The Weekly Wire: The Week's Recommended Events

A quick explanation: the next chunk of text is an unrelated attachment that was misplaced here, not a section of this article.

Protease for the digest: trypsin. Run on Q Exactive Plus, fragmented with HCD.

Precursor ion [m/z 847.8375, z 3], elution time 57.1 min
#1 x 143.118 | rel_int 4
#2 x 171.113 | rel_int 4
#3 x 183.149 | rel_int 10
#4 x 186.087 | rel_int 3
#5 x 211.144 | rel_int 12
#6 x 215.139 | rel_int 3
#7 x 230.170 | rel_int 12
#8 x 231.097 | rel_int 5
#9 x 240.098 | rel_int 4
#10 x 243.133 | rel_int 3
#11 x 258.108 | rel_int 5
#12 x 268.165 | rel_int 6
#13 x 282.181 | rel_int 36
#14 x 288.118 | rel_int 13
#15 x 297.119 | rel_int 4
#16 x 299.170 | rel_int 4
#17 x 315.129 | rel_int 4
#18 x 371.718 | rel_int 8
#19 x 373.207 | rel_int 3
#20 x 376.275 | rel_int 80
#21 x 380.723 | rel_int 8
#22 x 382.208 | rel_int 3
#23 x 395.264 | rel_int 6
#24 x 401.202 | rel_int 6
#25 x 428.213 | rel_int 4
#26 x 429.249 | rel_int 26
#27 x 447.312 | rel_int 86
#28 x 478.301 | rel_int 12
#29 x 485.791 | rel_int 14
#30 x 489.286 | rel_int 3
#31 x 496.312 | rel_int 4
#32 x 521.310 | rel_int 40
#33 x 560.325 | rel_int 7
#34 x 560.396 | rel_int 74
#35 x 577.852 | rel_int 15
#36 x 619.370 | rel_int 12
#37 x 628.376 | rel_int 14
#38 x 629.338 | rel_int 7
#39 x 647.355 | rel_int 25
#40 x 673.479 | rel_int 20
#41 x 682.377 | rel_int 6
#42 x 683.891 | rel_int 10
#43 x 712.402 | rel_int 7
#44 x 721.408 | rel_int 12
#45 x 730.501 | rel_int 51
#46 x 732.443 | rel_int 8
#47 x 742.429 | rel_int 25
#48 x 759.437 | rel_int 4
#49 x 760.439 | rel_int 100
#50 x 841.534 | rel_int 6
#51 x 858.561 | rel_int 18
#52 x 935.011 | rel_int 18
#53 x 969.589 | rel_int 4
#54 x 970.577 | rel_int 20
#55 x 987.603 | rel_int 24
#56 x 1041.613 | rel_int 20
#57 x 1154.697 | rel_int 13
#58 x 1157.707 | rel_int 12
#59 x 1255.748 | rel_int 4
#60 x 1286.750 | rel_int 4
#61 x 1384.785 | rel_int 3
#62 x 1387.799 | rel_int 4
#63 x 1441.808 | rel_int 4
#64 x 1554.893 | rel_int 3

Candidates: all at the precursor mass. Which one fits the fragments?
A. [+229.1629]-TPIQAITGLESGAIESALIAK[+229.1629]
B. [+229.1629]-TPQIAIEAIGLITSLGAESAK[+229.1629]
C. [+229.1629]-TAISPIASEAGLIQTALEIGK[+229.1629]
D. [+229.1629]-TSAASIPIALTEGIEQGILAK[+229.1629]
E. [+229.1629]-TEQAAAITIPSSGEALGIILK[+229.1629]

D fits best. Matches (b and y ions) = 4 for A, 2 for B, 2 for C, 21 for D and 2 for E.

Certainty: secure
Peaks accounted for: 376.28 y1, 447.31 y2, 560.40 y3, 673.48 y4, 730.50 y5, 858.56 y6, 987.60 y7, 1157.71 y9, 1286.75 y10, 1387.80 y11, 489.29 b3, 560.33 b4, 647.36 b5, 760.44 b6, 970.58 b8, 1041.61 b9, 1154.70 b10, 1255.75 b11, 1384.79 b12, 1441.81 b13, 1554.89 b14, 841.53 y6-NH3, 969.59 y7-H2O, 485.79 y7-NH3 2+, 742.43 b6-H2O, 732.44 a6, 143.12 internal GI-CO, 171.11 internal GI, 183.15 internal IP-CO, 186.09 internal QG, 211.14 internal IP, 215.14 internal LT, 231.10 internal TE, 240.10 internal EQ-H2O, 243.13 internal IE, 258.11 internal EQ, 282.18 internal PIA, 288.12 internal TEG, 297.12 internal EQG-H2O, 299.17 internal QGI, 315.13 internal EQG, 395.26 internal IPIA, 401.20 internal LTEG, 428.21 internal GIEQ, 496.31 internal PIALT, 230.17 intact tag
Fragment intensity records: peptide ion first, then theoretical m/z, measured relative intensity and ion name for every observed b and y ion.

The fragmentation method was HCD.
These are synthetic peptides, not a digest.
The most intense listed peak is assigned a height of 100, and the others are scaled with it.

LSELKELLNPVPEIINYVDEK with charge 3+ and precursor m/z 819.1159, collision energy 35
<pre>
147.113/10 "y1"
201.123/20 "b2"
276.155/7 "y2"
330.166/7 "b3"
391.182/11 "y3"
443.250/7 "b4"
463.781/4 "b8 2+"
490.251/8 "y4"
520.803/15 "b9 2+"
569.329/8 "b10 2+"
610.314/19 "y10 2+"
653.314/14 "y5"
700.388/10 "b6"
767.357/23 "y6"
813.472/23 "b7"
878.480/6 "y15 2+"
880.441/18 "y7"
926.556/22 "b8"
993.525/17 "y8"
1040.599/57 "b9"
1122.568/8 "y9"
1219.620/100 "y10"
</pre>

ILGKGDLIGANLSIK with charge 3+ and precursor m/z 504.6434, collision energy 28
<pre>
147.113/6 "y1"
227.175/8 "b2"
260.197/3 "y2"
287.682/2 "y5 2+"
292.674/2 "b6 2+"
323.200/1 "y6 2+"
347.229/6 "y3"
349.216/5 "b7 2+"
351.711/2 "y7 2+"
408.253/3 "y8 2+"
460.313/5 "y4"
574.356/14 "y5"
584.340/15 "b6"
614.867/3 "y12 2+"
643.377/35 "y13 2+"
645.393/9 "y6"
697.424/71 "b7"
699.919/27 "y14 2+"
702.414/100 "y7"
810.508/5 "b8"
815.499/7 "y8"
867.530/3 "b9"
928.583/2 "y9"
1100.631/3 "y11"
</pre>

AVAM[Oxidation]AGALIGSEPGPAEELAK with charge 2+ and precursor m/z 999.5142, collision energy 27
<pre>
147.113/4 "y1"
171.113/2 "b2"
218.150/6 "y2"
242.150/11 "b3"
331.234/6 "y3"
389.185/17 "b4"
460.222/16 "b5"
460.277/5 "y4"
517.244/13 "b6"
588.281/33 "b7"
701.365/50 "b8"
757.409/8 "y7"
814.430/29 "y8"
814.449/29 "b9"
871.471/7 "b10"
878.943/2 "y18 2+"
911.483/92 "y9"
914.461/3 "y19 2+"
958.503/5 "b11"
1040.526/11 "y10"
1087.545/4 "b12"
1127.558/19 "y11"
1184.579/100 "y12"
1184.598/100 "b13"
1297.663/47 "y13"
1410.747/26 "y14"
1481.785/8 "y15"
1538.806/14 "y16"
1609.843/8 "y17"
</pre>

WEDNESDAY 2/10Film/Dance: Step LivelyThe sixth pairing of Fred Astaire and Ginger Rogers, Swing Time (1936) begins the Wednesday night "Metro Classics" series (through March 17). As usual with their films, the story matters less than the songs and footwork. He's a gambler named Lucky; she's a dance instructor—and there's your plot. Speaking of gold-star teams, Jerome Kern and Dorothy Fields wrote most of the lovely score, including "A Fine Romance" and "Never Gonna Dance." But Astaire performs the movie's most famous and enduring song, which earned an Oscar, sitting down at the piano, while Rogers washes her hair in the next room. Astaire's relaxed, affectionate delivery of "The Way You Look Tonight" is one its very best renditions. He believes he's alone with his pining ditty, performing for an audience of one—or so he thinks. And the song ends with a comic grace note that suits the movie's buoyant tone. Dancing is hard work, but love should be easy. (Next week: Bob Fosse's considerably more acerbic All That Jazz.) Metro, 4500 Ninth Ave. N.E., 781-5755, landmarktheatres.com. $7.50–$10. 7 and 9:10 p.m. BRIAN MILLERDance/Film: Two Feet in the GraveMichael Powell and Emeric Pressburger's dance classic The Red Shoes (1948) feverishly explores the demands of art at the expense of personal life. "Why do you want to dance?" an imperious artistic director asks aspiring ballerina Moira Shearer, who can only answer with another question: "Why do you want to live?" This ravishing new 35mm Technicolor restoration will be introduced by Powell's widow, the Oscar-winning editor Thelma Schoonmaker. The delirious spectacle culminates in the 17-minute dance of the title, based on Hans Christian Andersen's morbid tale of ballet slippers that drive the wearer to dance to her death. Dance, girl, dance! At 21, Shearer's auspicious bow in the seventh art became ballet's most memorable depiction in film. (The movie then moves to Northwest Film Forum, running Fri.–Thurs.) Seattle Art Museum, 1300 First Ave., 654-3121, seattleartmuseum.org. $7–$10. 7:30 p.m. MELISSA ANDERSONTHURSDAY 2/11Dance: No Time for RomanceDeservedly, Valentine's Day gets a bad rap nowadays. The stakes are so high, our expectations so elaborate—there's no way it can measure up to the hype. Lucky for us, local choreographers led by the intrepid Wade Madsen are taking down "the most unfortunate holiday of the year," as they call it. Break a Heart is a cabaret featuring seven dances in which love doesn't conquer, and often may stink. Choreographers, also including Diana Cardiff, Kristina Dillard, and Crispin Spaeth, will direct 30 dancers in interlocking vignettes of heartache and woe. Greek mythology and the Violent Femmes are also promised. Take a date if you dare. (Through Sun.) On the Boards, 100 W. Roy St., 217-9886, ontheboards.org. $18. 8 p.m. SANDRA KURTZFRIDAY 2/12Music: Solitary ExpectationsEven if you're willfully single, it's hard not to feel bitter during the expectation- and commercial-plagued weeks leading up to Valentine's Day, aka the Super Bowl of Love. Not everyone can wallow in chocolates and roses. So Bellevue's trendy new martini bar Stir is hosting a "Dare to Be Dateless" weekend full of un–Valentine's Day events, including speed-dating and dancing tonight, and a ladies-only passion party on Saturday (plus more dancing). Reserved for the actual day of dread is karaoke operating under a "no love songs" policy. (May I suggest Chumbawamba's "Tubthumping"?) Don't worry if you need some liquid courage before taking your angst out on the mike. Stir is serving $6 drink specials—panty-droppers and one-night stands—all weekend long. Because, well, it's not like you're committed. Stir Martini & Raw Bar, 10500 N.E. Eighth St., 425-646-7847, stirmartinibar.com. $42 (21 and over). 8 p.m. ERIKA HOBARTSATURDAY 2/13Cartoons: Monsters Among UsDuring the '50s, departing from the good cheer of Peanuts and company, cartoonist Gahan Wilson steered his pen to the Gothic and the grotesque. His macabre comic sensibility was anti-Ike, mocking and distorting the white-picket probity of the postwar years. His tamer stuff is familiar from The New Yorker, and tonight he'll appear to discuss artwork collected in the massive Gahan Wilson: 50 Years of Playboy Cartoons (Fantagraphics, $125): some of it slightly risqué, all of it very funny. Medieval gaolers, bungling vampires, failed seducers, bewildered monsters, lost Martians, and childish mad scientists are among the recurring figures in his panels. Almost 80, Wilson continues to draw with morbid vitality, upholding the tradition of Charles Addams and continuing his influence on younger artists. It's hard to imagine Seattle's own Gary Larson (The Far Side) without him, and fellow ghoul Neil Gaiman has penned an introduction to the book. Fantagraphics Bookstore & Gallery, 1201 S. Vale St., 658-0110, fantagraphics.com. Free. 6 p.m. BRIAN MILLERFood: Just Add HeatIf you're searching for Valentine's Day indulgence, this pair of Blue Ribbon Cooking Classes offers a generous helping of DIY culinary romance. Instead of sitting in a restaurant crowded with everyone else's high expectations, you and your sweetheart can learn to prepare a romantic, six-course meal, then chow down. Read the menu and weep: oysters, a Cognac-poached fig salad topped with marinated goat cheese and hazelnut lace, and lobster tail with macadamia-nut butter and winter greens. Pause here for a palate cleanser: lavender sorbet paired with rosé champagne. The entrée: flaming filet mignon with a port reduction and flambéed pears, gorgonzola-leek crème brûlée, and Brussels sprouts with pancetta. Dessert is a twofer: caramelized apple and basil tarte tatin with vanilla ice cream, and hazelnut chocolate. Each course is paired with a Northwest wine selected by the instructors. A separate dessert class and wine tasting follow, and you get extra truffles to take home afterward—if you need any more help getting in the mood. Blue Ribbon Cooking School, 2501 Fairview Ave. E., 328-2442, blueribboncooking.com. $155 per person, reservations required. 6:30 p.m. (Dessert class follows at 9:30 p.m., $70 per person.) ADRIANA GRANTMusic: Tanz Mit Mir!German DJ Paul van Dyk (real name: Matthias Paul) has dominated the electronica charts with his hypnotic music for well over a decade. And unlike many of his popular peers—cough, Benny Benassi—he's never relied merely on surging, steroid-fueled beats to get a hit. PvD has always treated techno as a respectable genre capable of passion and sophistication, as evidenced by ethereal tracks like "Nothing But You" and "For an Angel." It's the reason all walks of life—Microsoft yuppies, flamboyant homosexuals, and holier-than-thou hipsters—will congregate at tonight's all-ages rave. The DJ superstar spins a scorching live set that typically inspires the crowd to engage in copious dancing and, er, experimentation. (Yes! Dockers dudes gone wild!) With Johnny Monsoon, Jason Lemaitre, Jesse Newman, and Slava. Showbox SoDo, 1700 First Ave. S., 652-0444, showboxonline.com. $36–$40. 8 p.m. ERIKA HOBARTTUESDAY 2/16Architecture: Unbuilt, but InspiredAfter journalism, architecture is about the worst profession to be entering right now. The economy has stalled grand towers into tarp-covered pits all over Seattle. Most firms have cut staff, and some enterprising junior draftsmen—having been laid off—are now dispensing advice to home remodelers for mere dimes at their stands in Pike Place Market. Shoeing horses seems a more promising career. For that reason, it's heartening to see the optimistic balsa-wood designs on display in Supermodel. The small-scale structures by aspiring architects from the Northwest and Canada persist in thinking big. So what if no banker will lend the money to build them? Be ambitious! Don't submit to dull utility! Among 13 students, the UW's Cory Mattheis was awarded top prize by a panel of local architects for his honeycombed public-bathhouse design. Cute, but contractors prefer right angles. No less fanciful is my favorite: literally tree-hugging observation pods, shaped like seeds, designed by Cal Poly Pomona's Hunter Ruthrauff. They might only be temporary quarters for rainforest researchers, but temporary is better than unbuilt. (Also on display through March 13: three models of works-in-progress by Portland firm Allied Works.) Open Satellite, 989 112th Ave. N.E., 425-454-7355, opensatellite.org. Free. Noon–6 p.m. BRIAN MILLER